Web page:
Mollino purposefully eschewed the distinctive manner of avant-garde architecture and art manifestoes, which were in the prosaic form of programmatic points and prescriptions intended to indicate a path. In so doing he established his original position in modern architecture history without ever intending to establish a ‘Mollino school.’

Themes & Variations

On looking at all Mollino’s architectural projects and buildings, it is not immediately evident that a single author lies behind them. Depending on the context and building typology he could come up with quite different solutions and forms. It is sufficient to compare the first three buildings he designed (the Farmers’ Federation, the Horse Riding Club, the Lago Nero Sled Station) to note significantly different approaches.

Similarly it is intriguing to follow the evolution of one of his projects from its first design to its final realization, which often turns out to be significantly different (see the Lago Nero drawings here beside).

On the other hand, sometimes it is possible to follow the same single architectural idea repeating and evolving over time in different variants in order to adapt to different locations and functions until it finds its final building stage (one of the most interesting examples in this sense is the project of Casa Cattaneo).

That said, it is in any case possible to delineate a number of conceptual themes characteristically belonging to Mollino’s oeuvre and this has been done in the Works section. In a more empirical way, a number of personal traits in his nature can also be traced that shape a distinctive Mollino taste.

Among these traits we find, for example, a sensitivity more akin to the female than to the male character: Mollino was interested in qualities such as elegance, mystery, sensuality, and emotions; his mind worked in a holistic way, which neuroscience recognizes as being more distinguishing of women while men are more inclined toward a determined logical-rational sensitivity. Women host life in their bodies, they welcome and generate relationships, which Mollino did by contaminating different worlds, constantly trying to unify and connect rather than to disrupt. Without forgetting that it is not by chance that ‘the feminine’ was an essential component of Surrealist culture, which profoundly influenced Mollino.

Another typical feature of his architecture is the quest for volumetric movement, aerial suspension, and overhanging structures, a search for lightness and dynamic tension.

Related to this is a constant search for depth of surfaces and volumes. Mollino achieved such depth with different strategies: the treatment of surfaces with an extended use of textures made of rough materials, different finishes, and colors; he systematically placed the surfaces of volumes at different levels in space with protrusions and recesses and he made use of curved surfaces.

The kind of depth he made use of was also conceptual, in the sense that his projects brought together a quantity of cultural, literary, psychological, functional, structural, and evocative references. Mollino preferred complexity[^] over simplicity and clarity, which led to his works being three-dimensional,[^] pertaining to the complexity of life and often not easy to disclose.

It must also be noted that one of his favorite settings for his buildings were the mountains, an environment congenial to his feeling for nature and a vivid scenario.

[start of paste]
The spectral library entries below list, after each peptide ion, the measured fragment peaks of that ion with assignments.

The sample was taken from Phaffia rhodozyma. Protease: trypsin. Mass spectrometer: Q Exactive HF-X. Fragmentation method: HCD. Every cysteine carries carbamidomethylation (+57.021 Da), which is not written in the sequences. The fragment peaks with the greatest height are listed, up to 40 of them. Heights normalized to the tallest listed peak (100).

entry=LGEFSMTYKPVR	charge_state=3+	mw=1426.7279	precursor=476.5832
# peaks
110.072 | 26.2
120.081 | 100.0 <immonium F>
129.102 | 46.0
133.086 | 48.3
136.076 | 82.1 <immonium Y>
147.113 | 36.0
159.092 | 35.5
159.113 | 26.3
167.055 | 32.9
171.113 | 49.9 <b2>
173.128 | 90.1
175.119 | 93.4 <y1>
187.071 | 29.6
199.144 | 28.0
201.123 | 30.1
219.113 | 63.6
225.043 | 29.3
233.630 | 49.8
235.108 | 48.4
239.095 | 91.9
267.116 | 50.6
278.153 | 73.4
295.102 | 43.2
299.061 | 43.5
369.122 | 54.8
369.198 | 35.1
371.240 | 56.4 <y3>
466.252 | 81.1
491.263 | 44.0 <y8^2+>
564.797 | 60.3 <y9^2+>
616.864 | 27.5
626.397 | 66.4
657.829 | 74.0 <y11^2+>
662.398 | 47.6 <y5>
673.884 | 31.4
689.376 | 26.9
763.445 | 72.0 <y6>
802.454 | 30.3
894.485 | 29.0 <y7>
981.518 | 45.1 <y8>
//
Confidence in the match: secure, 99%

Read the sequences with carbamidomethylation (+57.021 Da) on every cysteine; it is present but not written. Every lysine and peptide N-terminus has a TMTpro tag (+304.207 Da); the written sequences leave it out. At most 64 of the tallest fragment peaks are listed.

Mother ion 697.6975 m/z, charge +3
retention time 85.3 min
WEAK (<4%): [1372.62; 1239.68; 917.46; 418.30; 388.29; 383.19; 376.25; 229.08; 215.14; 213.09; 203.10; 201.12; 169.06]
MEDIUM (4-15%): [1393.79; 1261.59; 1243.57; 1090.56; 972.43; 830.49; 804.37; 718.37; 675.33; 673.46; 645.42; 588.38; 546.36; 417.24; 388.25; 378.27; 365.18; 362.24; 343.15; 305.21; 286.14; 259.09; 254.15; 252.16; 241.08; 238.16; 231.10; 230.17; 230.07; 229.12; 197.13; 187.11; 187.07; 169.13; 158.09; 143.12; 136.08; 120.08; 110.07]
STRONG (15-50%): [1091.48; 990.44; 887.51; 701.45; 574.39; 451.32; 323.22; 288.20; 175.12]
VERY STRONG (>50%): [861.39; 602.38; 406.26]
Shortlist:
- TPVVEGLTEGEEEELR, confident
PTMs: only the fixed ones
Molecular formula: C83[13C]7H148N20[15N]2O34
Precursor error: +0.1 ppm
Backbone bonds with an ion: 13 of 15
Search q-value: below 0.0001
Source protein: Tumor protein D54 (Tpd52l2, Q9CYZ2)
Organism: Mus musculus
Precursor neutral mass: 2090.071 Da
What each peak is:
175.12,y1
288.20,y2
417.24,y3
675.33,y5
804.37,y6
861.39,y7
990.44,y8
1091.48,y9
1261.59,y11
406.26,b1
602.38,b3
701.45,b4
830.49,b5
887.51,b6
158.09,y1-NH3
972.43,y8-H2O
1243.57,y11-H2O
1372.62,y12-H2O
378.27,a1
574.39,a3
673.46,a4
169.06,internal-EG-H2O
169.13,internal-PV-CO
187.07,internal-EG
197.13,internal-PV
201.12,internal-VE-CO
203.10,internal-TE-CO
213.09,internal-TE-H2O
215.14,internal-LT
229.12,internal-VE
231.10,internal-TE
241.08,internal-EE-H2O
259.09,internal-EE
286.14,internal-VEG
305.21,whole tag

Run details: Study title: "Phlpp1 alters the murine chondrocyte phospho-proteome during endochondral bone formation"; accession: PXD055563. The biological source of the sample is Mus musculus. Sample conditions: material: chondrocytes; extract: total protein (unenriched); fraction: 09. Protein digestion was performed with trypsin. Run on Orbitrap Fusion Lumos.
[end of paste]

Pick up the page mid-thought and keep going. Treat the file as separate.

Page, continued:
Finally, it should be emphasized that in the context of architecture Mollino did not allow himself the same exuberance and formal freedom used for interiors and furniture design, eminently private spaces; instead, he recognized architecture as a specific arena in which a more controlled and austere language should be used.

List of buildings

The Carlo Mollino Archives at the Polytechnic of Turin contain 123 different architectural projects designed by Mollino between 1930 and 1973. Only 14 projects were actually built. Here below is a list of the most significant projects, both built and unbuilt.

  • 1933 federazione agricoltori cuneo farmers federation carlo mollino
    Sede Federazione Agricoltori
    Offices of the Farmers’ Federation
  • Rivetti
    Società Ippica Torinese
    Horse Riding Club of Turin
  • 1942 casa collina house on the hill carlo mollino domus
    Casa in collina
    House on the Hill
  • 1943 44 casa sullaltura house on the heights carlo mollino stile
    1943-44 Casa sull'altura
    House on the Heights
    Southern Italy
  • 1945 47 monumento caduti fallen turin carlo mollino
    1945-47 Monumento ai caduti per la libertà
    Monument to the Fallen
  • 1945 54 casa del sole carlo mollino cervinia
    1945-54 Casa del Sole
    Casa del Sole Apartment Building
  • 1946 47 lago nero sled station carlo mollino
    1946-47 Stazione Lago Nero
    Lago Nero Sled Station
    Sauze d'Oulx
  • 1946 54 casa capriata truss house carlo mollino wooden
    1946-54 Casa Capriata
    Truss House
  • 1947 48 casa sanremo apartment building carlo mollino
    1948 Casa a Sanremo
    Apartment Building in Sanremo
  • 1950 auditorium rai turin carlo mollino
    1950-52 Auditorium RAI
    RAI Auditorium
  • 1951 53 casa aosta apartment carlo mollino
    1951-53 Casa ad alloggi sul viale Maternità
    Apartment Building on Viale Maternità
  • 1952 casa cattaneo agra carlo mollino
    1952-53 Casa Cattaneo
  • 1959 palazzo del lavoro carlo mollino italia 61
    1959 Concorso-appalto Palazzo del Lavoro, Italia '61
    Palazzo del Lavoro Exhibition Hall for Italia ’61, Competition
  • 1963 casa garelli rascard taleuc champoluc carlo mollino baita
    1963-65 Baita Taleuc
    Taleuc Rascard
  • 1964 carlo mollino camera di commercio Torino chamber of commerce Turin
    1964-73 Camera di Commercio di Torino
    Chamber of Commerce of Turin
  • 1965 teatro regio opera house turin carlo mollino
    1965-73 Teatro Regio
    Regio Opera House